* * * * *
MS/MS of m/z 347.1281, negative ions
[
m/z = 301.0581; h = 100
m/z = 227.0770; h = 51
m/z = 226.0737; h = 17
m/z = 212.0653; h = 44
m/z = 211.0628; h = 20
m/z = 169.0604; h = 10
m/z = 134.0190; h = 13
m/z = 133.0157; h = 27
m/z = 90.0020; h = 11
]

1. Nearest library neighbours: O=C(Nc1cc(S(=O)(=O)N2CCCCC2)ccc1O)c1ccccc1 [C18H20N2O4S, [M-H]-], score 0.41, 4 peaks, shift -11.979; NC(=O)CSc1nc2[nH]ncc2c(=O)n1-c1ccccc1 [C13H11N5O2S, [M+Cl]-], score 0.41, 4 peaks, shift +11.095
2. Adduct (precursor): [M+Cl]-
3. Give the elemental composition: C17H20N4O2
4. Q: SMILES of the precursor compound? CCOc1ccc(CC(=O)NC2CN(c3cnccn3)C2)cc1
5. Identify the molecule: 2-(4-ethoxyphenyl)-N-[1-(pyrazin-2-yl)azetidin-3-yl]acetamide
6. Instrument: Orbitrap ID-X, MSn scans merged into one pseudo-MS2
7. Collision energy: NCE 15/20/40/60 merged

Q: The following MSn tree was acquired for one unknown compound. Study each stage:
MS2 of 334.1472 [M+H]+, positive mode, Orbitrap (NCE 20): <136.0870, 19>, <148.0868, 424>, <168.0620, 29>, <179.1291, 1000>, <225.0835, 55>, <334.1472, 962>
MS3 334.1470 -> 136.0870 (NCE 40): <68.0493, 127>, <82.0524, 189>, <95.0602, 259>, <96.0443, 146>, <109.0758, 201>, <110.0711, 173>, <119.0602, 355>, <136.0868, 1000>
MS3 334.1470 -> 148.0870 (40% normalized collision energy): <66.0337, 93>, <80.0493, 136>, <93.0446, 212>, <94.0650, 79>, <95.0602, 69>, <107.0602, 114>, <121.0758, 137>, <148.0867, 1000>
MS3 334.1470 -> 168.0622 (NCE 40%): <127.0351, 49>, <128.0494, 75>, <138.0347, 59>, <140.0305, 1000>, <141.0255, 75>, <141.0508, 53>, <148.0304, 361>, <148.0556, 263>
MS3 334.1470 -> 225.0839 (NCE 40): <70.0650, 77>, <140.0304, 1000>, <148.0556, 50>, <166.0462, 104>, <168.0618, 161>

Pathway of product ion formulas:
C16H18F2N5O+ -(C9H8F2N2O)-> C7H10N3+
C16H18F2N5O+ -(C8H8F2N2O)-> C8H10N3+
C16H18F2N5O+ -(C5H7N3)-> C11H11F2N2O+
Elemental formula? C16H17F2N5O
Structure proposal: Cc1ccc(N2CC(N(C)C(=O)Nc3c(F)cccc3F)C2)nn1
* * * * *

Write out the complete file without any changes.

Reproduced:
MS/MS of m/z 347.1281, negative ions
[
m/z = 301.0581; h = 100
m/z = 227.0770; h = 51
m/z = 226.0737; h = 17
m/z = 212.0653; h = 44
m/z = 211.0628; h = 20
m/z = 169.0604; h = 10
m/z = 134.0190; h = 13
m/z = 133.0157; h = 27
m/z = 90.0020; h = 11
]

1. Nearest library neighbours: O=C(Nc1cc(S(=O)(=O)N2CCCCC2)ccc1O)c1ccccc1 [C18H20N2O4S, [M-H]-], score 0.41, 4 peaks, shift -11.979; NC(=O)CSc1nc2[nH]ncc2c(=O)n1-c1ccccc1 [C13H11N5O2S, [M+Cl]-], score 0.41, 4 peaks, shift +11.095
2. Adduct (precursor): [M+Cl]-
3. Give the elemental composition: C17H20N4O2
4. Q: SMILES of the precursor compound? CCOc1ccc(CC(=O)NC2CN(c3cnccn3)C2)cc1
5. Identify the molecule: 2-(4-ethoxyphenyl)-N-[1-(pyrazin-2-yl)azetidin-3-yl]acetamide
6. Instrument: Orbitrap ID-X, MSn scans merged into one pseudo-MS2
7. Collision energy: NCE 15/20/40/60 merged

Q: The following MSn tree was acquired for one unknown compound. Study each stage:
MS2 of 334.1472 [M+H]+, positive mode, Orbitrap (NCE 20): <136.0870, 19>, <148.0868, 424>, <168.0620, 29>, <179.1291, 1000>, <225.0835, 55>, <334.1472, 962>
MS3 334.1470 -> 136.0870 (NCE 40): <68.0493, 127>, <82.0524, 189>, <95.0602, 259>, <96.0443, 146>, <109.0758, 201>, <110.0711, 173>, <119.0602, 355>, <136.0868, 1000>
MS3 334.1470 -> 148.0870 (40% normalized collision energy): <66.0337, 93>, <80.0493, 136>, <93.0446, 212>, <94.0650, 79>, <95.0602, 69>, <107.0602, 114>, <121.0758, 137>, <148.0867, 1000>
MS3 334.1470 -> 168.0622 (NCE 40%): <127.0351, 49>, <128.0494, 75>, <138.0347, 59>, <140.0305, 1000>, <141.0255, 75>, <141.0508, 53>, <148.0304, 361>, <148.0556, 263>
MS3 334.1470 -> 225.0839 (NCE 40): <70.0650, 77>, <140.0304, 1000>, <148.0556, 50>, <166.0462, 104>, <168.0618, 161>

Pathway of product ion formulas:
C16H18F2N5O+ -(C9H8F2N2O)-> C7H10N3+
C16H18F2N5O+ -(C8H8F2N2O)-> C8H10N3+
C16H18F2N5O+ -(C5H7N3)-> C11H11F2N2O+
Elemental formula? C16H17F2N5O
Structure proposal: Cc1ccc(N2CC(N(C)C(=O)Nc3c(F)cccc3F)C2)nn1